THE RUBBER CHICKEN
Once a rubber chicken began to fret that it lacked gravitas. Or rather, the rubber chicken had come to sense that the crowd it found itself with for lunch and dinner every day didn’t have much concern for gravitas. It had assumed its companions, being figures who took themselves very seriously, would give more thought to the image they projected. These were the movers and shakers of society, were they not? Legislation wasn’t adopted without their nod. Business rose or fell on a chance word they might drop. A provincial backwater could become a “world-class city” overnight if they called it one. They raised the money for museums, convention centers, children’s charities, philanthropic appeals. They broke the ground for stadiums and named buildings after themselves. Then why, the rubber chicken wondered, couldn’t they behave with a little more decorum? Why were they always slapping each other on the back and talking too loudly? Why did they so often claim that meals on the “rubber chicken circuit,” as they derisively called it, were without distinction and then proceed to leave stains all over the tablecloth and crumbs all over their chairs? When the guest speaker opened with a joke that the chicken itself must have heard a thousand times, why did every last one of them start choking with laughter and pounding the table like a country bumpkin? And the speeches! Who wrote these jumbles of tired sentiment and penny profundities? Retired generals saluted the past and either decried “the self-involved youth of today” or praised “the self-sacrificing youth of today.” Has-been functionaries huffed about the shortcomings of their successors. Motivational speakers shouted out lists of keyword mantras, all of which seemed to come down to “do whatever works.” Civic boosters extolled the virtues of the latest SUV-Only-Days recommendation for dealing with urban gridlock. Venture capitalists introduced multi-media displays of their vision of “human empowerment” as a digital buying spree. Disgraced CEOs pretended they couldn’t recall heading companies they’d run into the ground last week. And so on and so forth. But the worst of it, in the rubber chicken’s view, was that these people weren’t really as dim as they made themselves appear. Many of them were in fact quite bright. Yet they chose to conduct their public lives as if intelligence and introspection were liabilities, attributes to be disguised or even concealed if you wanted to ingratiate yourself with those who count. It was all very depressing, this strange notion of what merited revering and what passed for prestige. Unless these people began showing themselves to be worthy of the power they claimed to wield and the esteem they expected, the rubber chicken might have no choice but to RSVP its regrets to any future banquet invitations from them. We are judged, it was convinced, by the company we keep.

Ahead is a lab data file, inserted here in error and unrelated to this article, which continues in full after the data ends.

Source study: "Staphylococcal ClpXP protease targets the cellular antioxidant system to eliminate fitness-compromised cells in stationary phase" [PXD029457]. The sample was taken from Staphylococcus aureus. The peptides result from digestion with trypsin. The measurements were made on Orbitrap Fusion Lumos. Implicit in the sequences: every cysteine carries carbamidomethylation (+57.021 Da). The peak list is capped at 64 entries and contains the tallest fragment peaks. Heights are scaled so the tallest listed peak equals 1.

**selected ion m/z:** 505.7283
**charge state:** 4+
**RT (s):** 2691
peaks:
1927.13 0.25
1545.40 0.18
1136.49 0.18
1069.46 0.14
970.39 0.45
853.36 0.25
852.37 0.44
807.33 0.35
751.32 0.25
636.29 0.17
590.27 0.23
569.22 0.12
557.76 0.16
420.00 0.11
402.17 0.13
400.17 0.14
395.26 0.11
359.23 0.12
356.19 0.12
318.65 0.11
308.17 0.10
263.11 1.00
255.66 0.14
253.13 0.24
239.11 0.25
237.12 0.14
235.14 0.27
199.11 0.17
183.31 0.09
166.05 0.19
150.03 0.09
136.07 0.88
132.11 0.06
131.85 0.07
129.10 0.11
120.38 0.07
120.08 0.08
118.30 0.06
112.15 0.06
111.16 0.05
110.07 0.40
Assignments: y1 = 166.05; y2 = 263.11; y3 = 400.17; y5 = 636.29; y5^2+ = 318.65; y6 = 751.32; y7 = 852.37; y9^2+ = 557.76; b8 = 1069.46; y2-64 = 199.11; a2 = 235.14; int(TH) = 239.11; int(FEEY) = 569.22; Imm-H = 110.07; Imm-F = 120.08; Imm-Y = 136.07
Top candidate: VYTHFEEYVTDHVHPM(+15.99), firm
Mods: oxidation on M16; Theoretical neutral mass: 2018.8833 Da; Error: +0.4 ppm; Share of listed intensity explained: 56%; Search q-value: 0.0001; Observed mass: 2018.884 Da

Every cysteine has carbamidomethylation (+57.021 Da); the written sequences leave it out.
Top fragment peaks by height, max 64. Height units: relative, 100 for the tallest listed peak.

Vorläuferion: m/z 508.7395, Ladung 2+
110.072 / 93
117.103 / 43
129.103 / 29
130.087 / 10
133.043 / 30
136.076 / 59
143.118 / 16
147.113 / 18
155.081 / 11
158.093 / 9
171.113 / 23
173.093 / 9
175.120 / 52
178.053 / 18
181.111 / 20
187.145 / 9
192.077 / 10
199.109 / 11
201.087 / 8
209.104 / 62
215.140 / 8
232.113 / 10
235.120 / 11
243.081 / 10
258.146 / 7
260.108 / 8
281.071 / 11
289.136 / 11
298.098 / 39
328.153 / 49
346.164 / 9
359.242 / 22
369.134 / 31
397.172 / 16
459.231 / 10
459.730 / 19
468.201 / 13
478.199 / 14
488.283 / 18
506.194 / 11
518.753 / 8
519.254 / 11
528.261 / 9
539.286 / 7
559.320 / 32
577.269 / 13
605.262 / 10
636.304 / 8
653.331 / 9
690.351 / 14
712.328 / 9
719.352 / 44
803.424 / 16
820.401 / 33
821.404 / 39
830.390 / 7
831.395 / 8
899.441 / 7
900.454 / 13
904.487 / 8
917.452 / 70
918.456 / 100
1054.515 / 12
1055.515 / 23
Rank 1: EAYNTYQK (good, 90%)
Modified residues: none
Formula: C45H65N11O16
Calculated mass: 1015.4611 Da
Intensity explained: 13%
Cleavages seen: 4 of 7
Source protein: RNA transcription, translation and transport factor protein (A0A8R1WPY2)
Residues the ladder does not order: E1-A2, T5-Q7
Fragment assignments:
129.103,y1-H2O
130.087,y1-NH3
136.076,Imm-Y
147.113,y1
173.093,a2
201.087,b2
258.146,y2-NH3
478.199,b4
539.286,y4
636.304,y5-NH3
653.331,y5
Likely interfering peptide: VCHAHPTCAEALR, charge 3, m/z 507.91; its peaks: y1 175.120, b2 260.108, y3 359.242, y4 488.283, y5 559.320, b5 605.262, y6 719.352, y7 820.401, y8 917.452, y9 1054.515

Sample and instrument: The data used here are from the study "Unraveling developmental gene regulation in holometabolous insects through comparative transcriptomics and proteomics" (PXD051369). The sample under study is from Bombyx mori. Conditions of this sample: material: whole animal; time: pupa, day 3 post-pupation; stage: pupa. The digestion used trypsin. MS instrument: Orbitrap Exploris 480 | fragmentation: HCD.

Copyright © 2003-2004 by Geoffrey Grosshans